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The distal semimembranosus complex: normal MR anatomy, variants, biomechanics and pathology

Beltran, Javier; Matityahu, Amir; Hwang, Ki; Jbara, Marlena; Maimon, Ron; Padron, Mario; Mota, Javier; Beltran, Luis; Sundaram, Murali
OBJECTIVE: To describe the normal MR anatomy and variations of the distal semimembranosus tendinous arms and the posterior oblique ligament as seen in the three orthogonal planes, to review the biomechanics of this complex and to illustrate pathologic examples. RESULTS AND CONCLUSION: The distal semimembranosus tendon divides into five tendinous arms named the anterior, direct, capsular, inferior and the oblique popliteal ligament. These arms intertwine with the branches of the posterior oblique ligament in the posterior medial aspect of the knee, providing stability. This tendon-ligamentous complex also acts synergistically with the popliteus muscle and actively pulls the posterior horn of the medial meniscus during knee flexion. Pathologic conditions involving this complex include complete and partial tears, insertional tendinosis, avulsion fractures and bursitis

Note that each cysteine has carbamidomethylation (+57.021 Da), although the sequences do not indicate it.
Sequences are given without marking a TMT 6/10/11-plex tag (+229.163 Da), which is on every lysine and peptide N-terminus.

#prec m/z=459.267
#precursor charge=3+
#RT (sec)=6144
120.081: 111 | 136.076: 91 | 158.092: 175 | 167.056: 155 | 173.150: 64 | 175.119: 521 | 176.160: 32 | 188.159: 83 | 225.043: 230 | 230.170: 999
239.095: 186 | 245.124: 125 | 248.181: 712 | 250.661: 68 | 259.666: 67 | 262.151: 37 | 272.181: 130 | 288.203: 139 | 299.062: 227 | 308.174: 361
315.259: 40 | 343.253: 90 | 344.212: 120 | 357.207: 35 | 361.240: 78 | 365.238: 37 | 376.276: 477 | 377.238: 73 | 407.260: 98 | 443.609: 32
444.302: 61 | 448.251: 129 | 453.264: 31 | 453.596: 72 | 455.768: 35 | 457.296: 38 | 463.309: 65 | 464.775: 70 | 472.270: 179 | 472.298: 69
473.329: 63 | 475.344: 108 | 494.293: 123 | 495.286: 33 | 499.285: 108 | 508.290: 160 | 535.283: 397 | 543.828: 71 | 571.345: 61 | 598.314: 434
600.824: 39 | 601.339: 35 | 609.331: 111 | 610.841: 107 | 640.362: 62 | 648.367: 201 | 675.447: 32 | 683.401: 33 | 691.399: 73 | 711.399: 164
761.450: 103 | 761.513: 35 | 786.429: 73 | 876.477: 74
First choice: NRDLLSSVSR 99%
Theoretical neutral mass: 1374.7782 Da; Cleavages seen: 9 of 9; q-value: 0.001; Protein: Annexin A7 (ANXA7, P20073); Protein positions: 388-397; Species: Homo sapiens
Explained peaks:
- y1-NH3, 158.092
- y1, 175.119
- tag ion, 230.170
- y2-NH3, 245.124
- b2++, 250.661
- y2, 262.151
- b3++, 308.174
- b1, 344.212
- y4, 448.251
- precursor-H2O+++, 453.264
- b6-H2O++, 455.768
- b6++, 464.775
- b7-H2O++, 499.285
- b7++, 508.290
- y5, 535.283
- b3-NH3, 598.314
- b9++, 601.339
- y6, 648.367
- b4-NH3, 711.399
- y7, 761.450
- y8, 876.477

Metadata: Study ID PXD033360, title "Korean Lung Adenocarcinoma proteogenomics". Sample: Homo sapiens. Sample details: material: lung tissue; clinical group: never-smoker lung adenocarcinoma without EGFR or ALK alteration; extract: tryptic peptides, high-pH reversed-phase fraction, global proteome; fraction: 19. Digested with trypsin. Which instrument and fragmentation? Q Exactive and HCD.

PMID: 12768244
ISSN: 0364-2348
CID: 44192

Shoulder: labrum and bicipital tendon

Beltran, Javier; Jbara, Marlena; Maimon, Ron
Shoulder instability can be due to a single, acute traumatic event, generalized joint laxity, or repeated episodes of microtrauma. The later occurs in the throwing athlete. The most common lesion involving the labrum is the anterior inferior labral tear, associated with capsuloperiosteal stripping (classic Bankart lesion). A number of variants of the Bankart lesion have been described recently and include the ALPSA lesion, SLAP lesion, and HAGHL lesion, among others. Lesions of the long head of the biceps tendon can be seen in isolation (tears, tendinosis, dislocation) or in association with rotator cuff and labral lesions. Conventional MR and MR arthrography have been extensively used for the preoperative diagnosis of these lesions, with reportedly good accuracy. An understanding of the normal anatomy and biomechanics of the shoulder joint is essential for proper interpretation of the MRI manifestations of these conditions
PMID: 12606868
ISSN: 0899-3459
CID: 44193